Increase Your IQ: Need to Know Introduction

Increase Your IQ: Need to Know Introduction

Let's start off with a few questions...

  • Do you ever get frustrated when you can’t connect to your Office WiFi or other trusted Wireless network from your computer, so you try to connect to another stronger, available, yet unknown signal?
  • Do you ever send sensitive information over email?
  • Do you ever step away from your computer without locking or securing it?

I know you’re thinking, “Yeah, yeah, yeah…we’ve heard this before”, but it remains paramount you keep these topics front and center of your mind.  Just as important, don’t be afraid to ‘check’ on your co-workers!  😉

We’re all busy, distracted and overwhelmed at work, polite reminders help us all.  If you see your coworker being unsafe, don’t remain silent, give them a ‘heads-up’.  If you’re uncomfortable speaking up, please let us know.  We’re happy to tactfully and politely address the situation instead.  Being Cyber-safe takes a village!

Microlearning and why we use it at Fluid Networks…

Our security awareness and training program is designed to be short and to the point. We have found learning in brief increments is best given the demands on users’ schedules. We all have shorter attention spans with the amount of work to be done each day. When we’re busy we’re selective given our attention away. “Training” must be done quickly to avoid disrupting work schedules. Drawn out scenarios will frustrate users and we risk the lessons being ignored entirely due to the increased time commitment. Our monthly training typically requires less than 4 minutes with no exam at the end.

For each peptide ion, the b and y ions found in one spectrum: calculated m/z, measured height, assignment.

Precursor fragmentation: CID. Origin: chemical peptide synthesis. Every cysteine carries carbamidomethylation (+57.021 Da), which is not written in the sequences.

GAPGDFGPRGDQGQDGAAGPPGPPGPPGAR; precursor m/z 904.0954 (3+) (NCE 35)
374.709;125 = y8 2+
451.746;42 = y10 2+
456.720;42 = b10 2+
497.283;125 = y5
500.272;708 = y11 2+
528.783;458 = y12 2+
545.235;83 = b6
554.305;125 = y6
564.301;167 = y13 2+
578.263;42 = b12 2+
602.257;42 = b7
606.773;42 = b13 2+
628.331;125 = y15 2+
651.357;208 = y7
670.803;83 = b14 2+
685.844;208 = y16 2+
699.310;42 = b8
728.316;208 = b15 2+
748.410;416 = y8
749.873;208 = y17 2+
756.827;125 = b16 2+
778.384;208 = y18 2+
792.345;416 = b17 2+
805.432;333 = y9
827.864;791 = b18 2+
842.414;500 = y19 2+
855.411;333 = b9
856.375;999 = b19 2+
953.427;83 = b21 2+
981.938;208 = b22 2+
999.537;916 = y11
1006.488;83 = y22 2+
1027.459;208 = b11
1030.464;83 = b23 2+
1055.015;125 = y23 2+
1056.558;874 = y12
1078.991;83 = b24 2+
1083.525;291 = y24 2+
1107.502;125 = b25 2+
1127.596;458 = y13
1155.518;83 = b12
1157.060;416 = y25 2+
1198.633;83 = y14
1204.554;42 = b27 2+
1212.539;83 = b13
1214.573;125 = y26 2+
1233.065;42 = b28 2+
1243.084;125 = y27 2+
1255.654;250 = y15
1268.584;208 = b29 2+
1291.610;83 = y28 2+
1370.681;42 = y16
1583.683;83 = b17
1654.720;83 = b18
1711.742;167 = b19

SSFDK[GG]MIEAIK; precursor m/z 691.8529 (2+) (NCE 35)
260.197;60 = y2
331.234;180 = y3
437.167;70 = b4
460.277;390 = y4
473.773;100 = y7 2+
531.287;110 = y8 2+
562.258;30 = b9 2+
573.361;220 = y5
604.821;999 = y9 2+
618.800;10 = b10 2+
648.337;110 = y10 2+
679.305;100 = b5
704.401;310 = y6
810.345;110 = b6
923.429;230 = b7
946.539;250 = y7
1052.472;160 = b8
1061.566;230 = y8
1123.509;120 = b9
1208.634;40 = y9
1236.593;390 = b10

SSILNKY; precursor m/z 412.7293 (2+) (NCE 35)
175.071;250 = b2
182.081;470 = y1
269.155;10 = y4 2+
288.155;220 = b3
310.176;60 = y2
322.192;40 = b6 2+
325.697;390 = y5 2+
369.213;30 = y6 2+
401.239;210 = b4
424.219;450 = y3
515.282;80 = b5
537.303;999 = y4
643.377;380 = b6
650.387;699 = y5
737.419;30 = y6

To read more about microlearning, check out the article from our friend, Tyler Schultz, at Infosec:

Positivity vs Negativity and its effects

We’ve received a few questions about the shift from Negative Reinforcement to Positive in our Security Awareness and Training Reports, why we now focus on successful users instead of failing ones. It’s psychological! Our experience has taught us users respond more favorably to positivity.
Our brains are designed to step into action when we’ve learned we’ll get a reward and to avoid action when we’ve learned a bad result may follow. Driving employees to action, completing training or practicing secure best practices for example, research shows positive reinforcement or providing a reward to encourage the desired behavior is most effective. By providing a reward for the desired behavior, we trigger the brain to elicit a ‘Go’ response!
You can learn more based on this article from Lisa Plaggemier at Infosec:

Tuesday Training...

Welcome to 2020 and our new series “Need to Know”.
On February 4th, we’ll have “Anthony” introduce you to the upcoming plan. We’ll talk about hackers and cybersecurity, why it pays to keep aware. We’ll also review how to utilize the “Report Phish” button available in Outlook, Outlook Mobile, and Outlook Web.

Remember, if you have any questions please feel free to contact me.

- Damian C. Stalls